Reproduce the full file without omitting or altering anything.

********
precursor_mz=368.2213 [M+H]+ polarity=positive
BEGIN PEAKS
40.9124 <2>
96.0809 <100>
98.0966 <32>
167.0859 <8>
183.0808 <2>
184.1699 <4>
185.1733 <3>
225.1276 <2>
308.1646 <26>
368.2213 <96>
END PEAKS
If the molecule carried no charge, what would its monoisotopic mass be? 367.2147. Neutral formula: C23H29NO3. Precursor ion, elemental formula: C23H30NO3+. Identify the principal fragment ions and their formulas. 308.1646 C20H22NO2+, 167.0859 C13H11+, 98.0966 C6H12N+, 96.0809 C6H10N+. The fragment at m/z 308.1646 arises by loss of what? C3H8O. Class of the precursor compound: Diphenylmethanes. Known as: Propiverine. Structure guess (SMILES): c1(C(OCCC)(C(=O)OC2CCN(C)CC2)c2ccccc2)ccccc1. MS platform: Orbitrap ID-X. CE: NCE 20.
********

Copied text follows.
precursor_mz=368.2213 [M+H]+ polarity=positive
BEGIN PEAKS
40.9124 <2>
96.0809 <100>
98.0966 <32>
167.0859 <8>
183.0808 <2>
184.1699 <4>
185.1733 <3>
225.1276 <2>
308.1646 <26>
368.2213 <96>
END PEAKS
If the molecule carried no charge, what would its monoisotopic mass be? 367.2147. Neutral formula: C23H29NO3. Precursor ion, elemental formula: C23H30NO3+. Identify the principal fragment ions and their formulas. 308.1646 C20H22NO2+, 167.0859 C13H11+, 98.0966 C6H12N+, 96.0809 C6H10N+. The fragment at m/z 308.1646 arises by loss of what? C3H8O. Class of the precursor compound: Diphenylmethanes. Known as: Propiverine. Structure guess (SMILES): c1(C(OCCC)(C(=O)OC2CCN(C)CC2)c2ccccc2)ccccc1. MS platform: Orbitrap ID-X. CE: NCE 20.